Nearly 50K websites infected with cryptocurrency mining malware, research finds

Criminals have been injecting websites with scripts to mine the Monero cryptocurrency.

Building a slide deck, pitch, or presentation? Here are the big takeaways:
  • Nearly 50,000 websites were found to host some type of cryptocurrency mining malware. — Bad Packets report, 2018
  • 5,541 WordPress websites were infected with malware as part of cryptojacking campaigns. — Bad Packets report, 2018

In an investigation by Troy Mursch, the author of the Bad Packets Report, nearly 50,000 websites were found to host some type of cryptocurrency mining malware.

Cryptocurrency mining is becoming an increasingly lucrative industry as speculation of digital currencies such as Bitcoin, Ethereum, and Monero have driven up valuation. In the case of Monero, which is more easily capable of being mined on CPUs rather than GPUs, website owners have taken to embedding JavaScript-based mining scripts in order to generate revenue in place of, or in addition to, traditional advertisements.

While some websites provide an opt-out mechanism for mining, many websites do not. As cryptocurrency miners are frequently configured to max out the CPU capacity of a given device—to the extent that devices have been physically damaged—performing cryptocurrency mining via scripts embedded on web pages is inherently parasitical regardless of the intent of the website owner.

SEE: Intrusion detection policy (Tech Pro Research)

That said, the ease of embedding JavaScript miners in websites has attracted criminals, who have begun exploiting cross-site scripting and other vulnerabilities to inject mining scripts into websites to illicitly generate funds. These types of attacks have been on the rise as 4,000 government websites in the US, UK, and Australia were infected through a vulnerability in a third-party assistive technology for people with visual impairments. Similarly, a website operated by the L.A. Times was infected with a Monero mining script powered by Coinhive.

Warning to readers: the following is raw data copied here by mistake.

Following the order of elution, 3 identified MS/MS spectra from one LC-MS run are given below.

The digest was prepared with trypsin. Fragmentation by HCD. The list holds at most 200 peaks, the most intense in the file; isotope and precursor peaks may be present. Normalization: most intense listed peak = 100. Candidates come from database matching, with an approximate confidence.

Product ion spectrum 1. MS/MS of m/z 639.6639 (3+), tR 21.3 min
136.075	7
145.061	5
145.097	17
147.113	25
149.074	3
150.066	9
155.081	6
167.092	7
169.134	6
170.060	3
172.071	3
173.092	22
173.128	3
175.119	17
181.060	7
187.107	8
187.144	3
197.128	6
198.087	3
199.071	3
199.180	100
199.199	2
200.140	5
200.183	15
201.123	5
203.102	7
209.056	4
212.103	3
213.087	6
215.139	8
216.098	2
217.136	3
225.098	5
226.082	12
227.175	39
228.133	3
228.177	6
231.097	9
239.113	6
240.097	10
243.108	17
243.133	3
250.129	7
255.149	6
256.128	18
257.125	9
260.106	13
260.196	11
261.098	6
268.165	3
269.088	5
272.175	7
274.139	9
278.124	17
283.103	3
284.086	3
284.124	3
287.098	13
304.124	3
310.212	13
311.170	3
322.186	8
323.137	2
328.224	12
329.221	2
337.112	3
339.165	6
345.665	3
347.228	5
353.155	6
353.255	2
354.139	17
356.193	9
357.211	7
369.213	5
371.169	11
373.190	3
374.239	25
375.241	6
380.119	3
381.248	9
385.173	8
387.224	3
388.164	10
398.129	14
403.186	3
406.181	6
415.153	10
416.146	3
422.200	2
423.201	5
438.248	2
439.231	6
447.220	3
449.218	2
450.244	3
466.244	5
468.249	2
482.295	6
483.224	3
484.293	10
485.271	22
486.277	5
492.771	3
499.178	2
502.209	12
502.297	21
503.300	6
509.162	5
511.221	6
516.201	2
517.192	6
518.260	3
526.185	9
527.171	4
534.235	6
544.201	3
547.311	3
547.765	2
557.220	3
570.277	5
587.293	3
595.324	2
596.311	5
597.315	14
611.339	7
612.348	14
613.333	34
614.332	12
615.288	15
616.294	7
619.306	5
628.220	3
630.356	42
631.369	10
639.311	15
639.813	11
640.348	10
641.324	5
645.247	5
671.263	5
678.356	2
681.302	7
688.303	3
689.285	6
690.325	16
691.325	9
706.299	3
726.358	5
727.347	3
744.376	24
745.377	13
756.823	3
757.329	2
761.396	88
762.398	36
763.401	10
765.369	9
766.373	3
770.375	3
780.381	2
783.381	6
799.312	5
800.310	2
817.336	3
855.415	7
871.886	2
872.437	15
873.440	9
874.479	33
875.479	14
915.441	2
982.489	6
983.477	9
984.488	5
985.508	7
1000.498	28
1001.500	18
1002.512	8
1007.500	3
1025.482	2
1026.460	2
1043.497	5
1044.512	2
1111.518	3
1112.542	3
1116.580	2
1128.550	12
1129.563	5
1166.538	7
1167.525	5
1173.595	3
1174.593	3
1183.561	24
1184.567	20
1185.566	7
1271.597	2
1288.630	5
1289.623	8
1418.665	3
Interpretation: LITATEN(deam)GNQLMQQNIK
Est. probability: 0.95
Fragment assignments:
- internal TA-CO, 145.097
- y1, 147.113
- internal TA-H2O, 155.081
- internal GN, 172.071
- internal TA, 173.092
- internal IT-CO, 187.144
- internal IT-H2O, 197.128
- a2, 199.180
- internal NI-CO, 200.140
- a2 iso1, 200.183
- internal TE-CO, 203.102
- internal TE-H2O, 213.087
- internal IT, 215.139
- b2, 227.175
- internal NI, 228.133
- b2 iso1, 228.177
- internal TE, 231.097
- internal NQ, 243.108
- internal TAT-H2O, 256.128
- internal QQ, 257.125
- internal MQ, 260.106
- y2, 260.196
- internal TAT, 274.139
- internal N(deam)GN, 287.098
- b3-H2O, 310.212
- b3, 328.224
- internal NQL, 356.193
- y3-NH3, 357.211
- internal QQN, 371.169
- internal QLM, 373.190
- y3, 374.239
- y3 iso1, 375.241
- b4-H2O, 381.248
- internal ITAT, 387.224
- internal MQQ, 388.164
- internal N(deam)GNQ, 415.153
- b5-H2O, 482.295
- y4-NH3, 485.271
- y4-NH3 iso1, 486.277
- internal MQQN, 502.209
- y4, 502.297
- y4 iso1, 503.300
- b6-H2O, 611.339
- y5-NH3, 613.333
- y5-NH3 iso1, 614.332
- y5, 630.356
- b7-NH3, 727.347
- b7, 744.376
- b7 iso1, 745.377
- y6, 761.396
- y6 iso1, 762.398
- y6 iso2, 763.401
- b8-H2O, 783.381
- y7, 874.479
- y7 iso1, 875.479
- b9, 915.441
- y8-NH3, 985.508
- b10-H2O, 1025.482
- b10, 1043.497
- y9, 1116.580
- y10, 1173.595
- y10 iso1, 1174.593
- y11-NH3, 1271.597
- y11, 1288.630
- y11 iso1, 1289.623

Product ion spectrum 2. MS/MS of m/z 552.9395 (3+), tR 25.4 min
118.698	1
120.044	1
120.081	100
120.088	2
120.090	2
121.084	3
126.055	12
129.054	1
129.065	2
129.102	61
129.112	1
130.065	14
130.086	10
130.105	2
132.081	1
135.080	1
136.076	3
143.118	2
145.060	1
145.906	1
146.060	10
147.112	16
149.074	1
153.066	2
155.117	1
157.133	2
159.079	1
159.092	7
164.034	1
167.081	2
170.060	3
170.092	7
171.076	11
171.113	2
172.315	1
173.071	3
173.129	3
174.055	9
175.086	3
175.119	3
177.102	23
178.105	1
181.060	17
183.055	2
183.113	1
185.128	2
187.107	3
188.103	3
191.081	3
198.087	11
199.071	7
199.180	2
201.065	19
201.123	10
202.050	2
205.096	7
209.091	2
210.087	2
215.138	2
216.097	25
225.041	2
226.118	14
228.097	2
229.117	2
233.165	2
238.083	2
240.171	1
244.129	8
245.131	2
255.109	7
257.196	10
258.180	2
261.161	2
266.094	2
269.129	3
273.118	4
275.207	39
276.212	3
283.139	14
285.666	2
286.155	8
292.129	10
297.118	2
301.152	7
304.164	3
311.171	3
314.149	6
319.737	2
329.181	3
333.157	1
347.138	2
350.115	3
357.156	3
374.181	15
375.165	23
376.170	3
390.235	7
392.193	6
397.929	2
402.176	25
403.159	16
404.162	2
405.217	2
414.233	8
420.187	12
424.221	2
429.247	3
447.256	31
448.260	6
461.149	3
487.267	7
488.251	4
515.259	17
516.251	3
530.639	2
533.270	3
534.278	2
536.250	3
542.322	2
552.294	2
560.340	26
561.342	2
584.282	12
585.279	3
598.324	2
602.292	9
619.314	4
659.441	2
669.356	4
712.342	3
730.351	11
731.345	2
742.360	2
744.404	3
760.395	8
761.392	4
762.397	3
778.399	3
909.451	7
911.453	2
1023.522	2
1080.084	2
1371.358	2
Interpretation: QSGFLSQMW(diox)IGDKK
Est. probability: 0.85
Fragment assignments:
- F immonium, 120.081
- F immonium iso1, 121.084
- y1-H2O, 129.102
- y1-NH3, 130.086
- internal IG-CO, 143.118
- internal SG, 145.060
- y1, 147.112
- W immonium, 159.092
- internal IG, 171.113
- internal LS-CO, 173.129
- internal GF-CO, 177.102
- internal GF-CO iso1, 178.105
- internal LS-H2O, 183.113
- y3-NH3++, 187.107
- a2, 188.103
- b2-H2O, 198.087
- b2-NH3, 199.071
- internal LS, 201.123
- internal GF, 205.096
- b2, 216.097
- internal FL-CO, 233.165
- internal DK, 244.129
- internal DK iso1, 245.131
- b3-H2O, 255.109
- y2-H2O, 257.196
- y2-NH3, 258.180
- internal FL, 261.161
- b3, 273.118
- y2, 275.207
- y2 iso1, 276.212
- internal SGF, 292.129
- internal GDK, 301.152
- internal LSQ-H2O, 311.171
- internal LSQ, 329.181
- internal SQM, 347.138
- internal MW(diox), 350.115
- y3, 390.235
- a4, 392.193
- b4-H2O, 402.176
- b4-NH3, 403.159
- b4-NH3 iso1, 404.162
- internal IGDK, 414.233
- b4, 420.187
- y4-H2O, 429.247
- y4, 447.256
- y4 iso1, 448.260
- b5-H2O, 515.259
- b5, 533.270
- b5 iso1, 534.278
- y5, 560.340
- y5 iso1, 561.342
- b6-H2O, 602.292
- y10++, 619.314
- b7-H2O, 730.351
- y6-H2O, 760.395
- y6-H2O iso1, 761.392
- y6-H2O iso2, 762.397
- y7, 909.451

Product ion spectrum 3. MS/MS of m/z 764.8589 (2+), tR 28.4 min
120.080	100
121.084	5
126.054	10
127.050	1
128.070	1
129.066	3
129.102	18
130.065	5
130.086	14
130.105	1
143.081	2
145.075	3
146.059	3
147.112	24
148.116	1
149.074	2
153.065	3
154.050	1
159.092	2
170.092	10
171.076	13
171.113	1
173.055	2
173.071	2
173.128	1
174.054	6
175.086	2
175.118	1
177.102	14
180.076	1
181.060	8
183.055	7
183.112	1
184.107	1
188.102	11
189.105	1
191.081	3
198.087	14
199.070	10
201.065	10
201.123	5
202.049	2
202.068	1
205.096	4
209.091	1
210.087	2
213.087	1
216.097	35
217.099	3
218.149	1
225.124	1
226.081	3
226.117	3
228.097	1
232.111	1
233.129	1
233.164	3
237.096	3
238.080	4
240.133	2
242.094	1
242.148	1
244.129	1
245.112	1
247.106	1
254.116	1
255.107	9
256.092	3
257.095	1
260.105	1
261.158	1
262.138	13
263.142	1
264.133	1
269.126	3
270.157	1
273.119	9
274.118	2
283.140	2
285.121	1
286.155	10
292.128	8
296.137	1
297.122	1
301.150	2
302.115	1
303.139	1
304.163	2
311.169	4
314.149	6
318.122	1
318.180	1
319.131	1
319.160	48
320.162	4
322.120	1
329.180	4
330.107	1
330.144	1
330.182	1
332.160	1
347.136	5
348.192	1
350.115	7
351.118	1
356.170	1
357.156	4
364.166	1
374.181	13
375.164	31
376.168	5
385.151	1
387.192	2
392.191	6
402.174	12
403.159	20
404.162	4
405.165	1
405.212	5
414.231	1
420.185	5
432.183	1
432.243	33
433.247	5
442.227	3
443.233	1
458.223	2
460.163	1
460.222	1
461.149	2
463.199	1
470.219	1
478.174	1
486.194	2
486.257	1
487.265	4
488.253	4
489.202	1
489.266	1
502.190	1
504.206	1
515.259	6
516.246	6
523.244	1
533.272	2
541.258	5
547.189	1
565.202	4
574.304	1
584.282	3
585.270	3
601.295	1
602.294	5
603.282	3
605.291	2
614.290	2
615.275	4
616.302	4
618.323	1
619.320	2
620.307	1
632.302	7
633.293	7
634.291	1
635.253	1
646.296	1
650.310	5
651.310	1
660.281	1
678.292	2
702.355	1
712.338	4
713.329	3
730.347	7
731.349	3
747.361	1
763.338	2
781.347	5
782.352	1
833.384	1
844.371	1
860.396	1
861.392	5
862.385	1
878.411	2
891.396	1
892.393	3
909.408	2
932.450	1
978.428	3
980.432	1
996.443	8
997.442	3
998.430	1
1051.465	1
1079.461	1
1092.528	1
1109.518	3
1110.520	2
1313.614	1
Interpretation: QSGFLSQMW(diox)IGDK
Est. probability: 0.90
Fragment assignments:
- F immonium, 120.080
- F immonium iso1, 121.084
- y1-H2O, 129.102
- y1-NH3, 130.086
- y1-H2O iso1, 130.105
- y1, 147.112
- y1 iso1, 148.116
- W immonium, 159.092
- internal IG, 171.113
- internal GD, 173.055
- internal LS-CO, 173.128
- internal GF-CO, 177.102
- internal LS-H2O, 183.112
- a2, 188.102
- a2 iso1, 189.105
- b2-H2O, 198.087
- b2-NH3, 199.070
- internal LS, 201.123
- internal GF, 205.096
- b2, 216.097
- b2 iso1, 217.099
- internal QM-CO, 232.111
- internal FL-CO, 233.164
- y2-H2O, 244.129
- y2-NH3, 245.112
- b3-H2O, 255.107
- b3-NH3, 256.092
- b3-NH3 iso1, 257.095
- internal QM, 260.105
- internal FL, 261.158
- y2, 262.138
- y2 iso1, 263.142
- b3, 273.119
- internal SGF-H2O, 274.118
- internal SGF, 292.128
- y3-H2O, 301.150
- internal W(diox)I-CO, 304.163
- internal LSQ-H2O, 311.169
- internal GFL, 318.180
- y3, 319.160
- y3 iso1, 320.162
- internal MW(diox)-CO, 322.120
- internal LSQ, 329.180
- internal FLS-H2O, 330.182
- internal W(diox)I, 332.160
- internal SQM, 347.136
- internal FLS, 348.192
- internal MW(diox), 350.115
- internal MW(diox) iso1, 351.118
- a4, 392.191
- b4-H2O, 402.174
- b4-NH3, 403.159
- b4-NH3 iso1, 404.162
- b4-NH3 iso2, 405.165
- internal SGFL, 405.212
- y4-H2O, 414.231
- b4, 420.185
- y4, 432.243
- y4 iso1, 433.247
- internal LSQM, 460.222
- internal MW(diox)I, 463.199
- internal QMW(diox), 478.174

Mursch's investigation found that, of the 48,953 websites that were found to have coin mining scripts, 39,925 (81.6%) used Coinhive. Mursch noted that 5,541 of these were WordPress websites that had obfuscated references to the Coinhive script. These websites share a total of six unique Coinhive site keys, suggesting that their inclusion on these websites is not an active decision by the website owners, rather, they were embedded by some illegitimate means—likely through a vulnerability in WordPress itself, or surreptitiously included in a plug-in.

Alternatives to Coinhive have also gained some popularity, though are presently a relatively small fraction of the browser-based mining industry. Of particular note is Minr, which automatically provides optional code obfuscation in an effort to resist detection by people inspecting the website source. Mursch also noted that the linked domains for Minr scripts change frequently.

Also of interest is the self-hosted deepMiner script, found on 2160 websites, the report said. As a self-hosted script, searching for websites that link back to a specific domain would not detect deepMiner, rather, the function it uses to run was searched on PublicWWW instead.

As surreptitious coin mining operations, also known as cryptojacking, are becoming increasingly popular among criminals, proactive protections to safeguard against these attacks are necessary. Mursch recommends the minerBlock extension for Chrome and Firefox. Cryptojacking is blocked by default in Opera, and MalwareBytes, a popular anti-malware program, blocked Coinhive shortly after the website launched in September 2017.

Web-based mining attacks are only one component of criminals mining the Monero cryptocurrency in malware attacks. Attacks targeting Android devices, Microsoft Word documents, and Telegram were discovered last month, and criminals have also recycled the EternalBlue vulnerability developed by the NSA to create the mining botnet "Smominru."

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Image: iStockphoto/Bychykhin_Olexandr

About James Sanders

James Sanders is a Java programmer specializing in software as a service and thin client design, and virtualizing legacy programs for modern hardware.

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